Somewhere marks the eight posthumous recording by Eva Cassidy -- none of her offerings were issued during her lifetime -- and puts her in the company of Tupac Shakur for a post-life discography. This is a true odds and sods collection of material that includes two co-writes and the usual slew of covers. The late Cassidy's covers run the gamut from Dolly Parton's "Coat of Many Colors," and Don Covay's "Chain of Fools," to Don Hecht's "Walkin' After Midnight," and Fred Rose's "Blue Eyes Cryin' in the Rain." Some of what's here has been doctored significantly -- the aforementioned Covay tune has horn and backing vocal charts added in 2006 and 2007, respectively, and another horn chart on a cover of Don Robey's "Ain't Doin' Too Bad," in 2006. The vocal tracks aren't much more than recorded demos, and the vocals, while of decent quality, aren't spectacular; when the other tracks are added, it feels like there is something very wrong at work here. Truth be told, it feels like ambulance chasing. Other selections fare better, such as the live version of J. Leslie McFarland's "It Won't Be Long," or the stripped down voice and guitar "Walkin' After Midnight," which is likewise live and wonderfully done. The same can be said of the live stripped to voice and guitar numbers like the Rose tune, George Gershwin's standard "Summertime," and Cassidy's co-write (with Rob Gordon) of "Early One Morning," a fingerpicked and slide guitar blues studio take recorded in 1987. There are three arrangements of traditional tunes here as well including "A Bold Young Farmer," the haunting tragic English ballad made all the more poignant since it was recorded in the year of Cassidy's death. The set concludes with the title cut, another original co-written by Cassidy and her producer and collaborator Chris Biondo. This is a recording that was never completed during her lifetime but finished in preparation for this release; this feels like the most "finished" thing here. Biondo's original reluctance to complete this track is understood due to its depth. Other former Cassidy bandmates Lenny Williams and Raice McLeod made this possible and it is easily the best thing here. Biondo's empathy for this track is particularly sensitive; if any of Cassidy's own music could be considered cinematic and universal in its appeal, it's this one. Employing her own backing vocals as a chorus make it truly powerful. All in all, this is the spottiest entry in her catalog, but there are some fine moments nonetheless.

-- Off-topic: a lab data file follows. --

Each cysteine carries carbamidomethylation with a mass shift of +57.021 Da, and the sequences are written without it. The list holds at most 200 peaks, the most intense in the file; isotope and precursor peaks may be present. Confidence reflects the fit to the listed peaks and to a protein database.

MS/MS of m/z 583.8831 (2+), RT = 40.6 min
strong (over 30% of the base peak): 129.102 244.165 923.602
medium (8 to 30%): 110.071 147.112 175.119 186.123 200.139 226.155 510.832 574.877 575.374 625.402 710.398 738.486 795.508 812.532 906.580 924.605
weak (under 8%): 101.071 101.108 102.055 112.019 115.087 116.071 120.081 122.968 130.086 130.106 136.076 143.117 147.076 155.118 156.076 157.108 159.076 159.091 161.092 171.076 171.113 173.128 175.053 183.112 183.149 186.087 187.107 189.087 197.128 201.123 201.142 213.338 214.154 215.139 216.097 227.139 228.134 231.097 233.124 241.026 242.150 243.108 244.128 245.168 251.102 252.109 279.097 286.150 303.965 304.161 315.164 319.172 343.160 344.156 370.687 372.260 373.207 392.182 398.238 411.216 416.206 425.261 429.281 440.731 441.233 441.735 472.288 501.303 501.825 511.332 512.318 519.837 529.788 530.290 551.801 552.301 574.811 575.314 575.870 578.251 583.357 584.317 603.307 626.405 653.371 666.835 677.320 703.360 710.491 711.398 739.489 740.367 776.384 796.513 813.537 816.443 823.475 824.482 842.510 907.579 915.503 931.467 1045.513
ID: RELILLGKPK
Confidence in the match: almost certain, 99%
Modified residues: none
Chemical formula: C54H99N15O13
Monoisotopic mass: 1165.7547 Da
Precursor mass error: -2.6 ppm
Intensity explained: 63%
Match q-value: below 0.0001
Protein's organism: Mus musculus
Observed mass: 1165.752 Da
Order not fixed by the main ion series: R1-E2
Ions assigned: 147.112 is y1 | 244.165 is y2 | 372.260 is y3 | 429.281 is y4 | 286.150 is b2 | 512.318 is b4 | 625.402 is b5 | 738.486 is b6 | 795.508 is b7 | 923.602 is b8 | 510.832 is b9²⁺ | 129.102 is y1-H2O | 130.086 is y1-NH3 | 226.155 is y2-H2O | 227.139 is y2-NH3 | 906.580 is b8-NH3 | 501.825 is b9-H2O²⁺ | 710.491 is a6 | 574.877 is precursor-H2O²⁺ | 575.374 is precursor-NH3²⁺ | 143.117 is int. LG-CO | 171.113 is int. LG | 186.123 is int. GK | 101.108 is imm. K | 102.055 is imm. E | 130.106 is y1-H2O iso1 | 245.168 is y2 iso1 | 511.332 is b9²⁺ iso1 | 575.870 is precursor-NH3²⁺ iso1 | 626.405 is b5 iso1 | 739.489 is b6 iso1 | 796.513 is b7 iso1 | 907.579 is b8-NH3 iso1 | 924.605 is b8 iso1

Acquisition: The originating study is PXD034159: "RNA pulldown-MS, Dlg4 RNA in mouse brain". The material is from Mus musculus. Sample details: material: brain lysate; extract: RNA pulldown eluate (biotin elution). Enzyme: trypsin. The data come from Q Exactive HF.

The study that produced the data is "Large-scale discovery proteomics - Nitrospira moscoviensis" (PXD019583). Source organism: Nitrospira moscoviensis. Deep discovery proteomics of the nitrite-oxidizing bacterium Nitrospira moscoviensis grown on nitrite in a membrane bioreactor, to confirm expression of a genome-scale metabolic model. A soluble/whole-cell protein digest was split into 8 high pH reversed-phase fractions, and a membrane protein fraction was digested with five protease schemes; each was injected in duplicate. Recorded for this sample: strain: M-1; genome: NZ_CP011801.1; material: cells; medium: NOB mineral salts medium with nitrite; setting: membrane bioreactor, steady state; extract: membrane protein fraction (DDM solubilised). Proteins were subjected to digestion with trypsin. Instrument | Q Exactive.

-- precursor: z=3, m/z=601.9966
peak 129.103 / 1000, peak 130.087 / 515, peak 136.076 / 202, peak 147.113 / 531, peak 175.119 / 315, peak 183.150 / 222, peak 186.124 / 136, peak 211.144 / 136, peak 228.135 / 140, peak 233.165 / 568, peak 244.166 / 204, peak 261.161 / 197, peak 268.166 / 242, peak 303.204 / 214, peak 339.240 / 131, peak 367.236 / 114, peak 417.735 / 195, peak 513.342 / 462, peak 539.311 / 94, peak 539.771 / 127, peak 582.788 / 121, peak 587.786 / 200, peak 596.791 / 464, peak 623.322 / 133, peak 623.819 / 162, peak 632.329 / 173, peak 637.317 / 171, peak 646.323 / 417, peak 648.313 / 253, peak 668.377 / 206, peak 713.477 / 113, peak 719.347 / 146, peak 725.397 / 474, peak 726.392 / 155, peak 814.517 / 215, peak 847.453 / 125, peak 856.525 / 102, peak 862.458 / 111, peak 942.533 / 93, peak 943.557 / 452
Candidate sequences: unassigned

AllMusic Review by Thom Jurek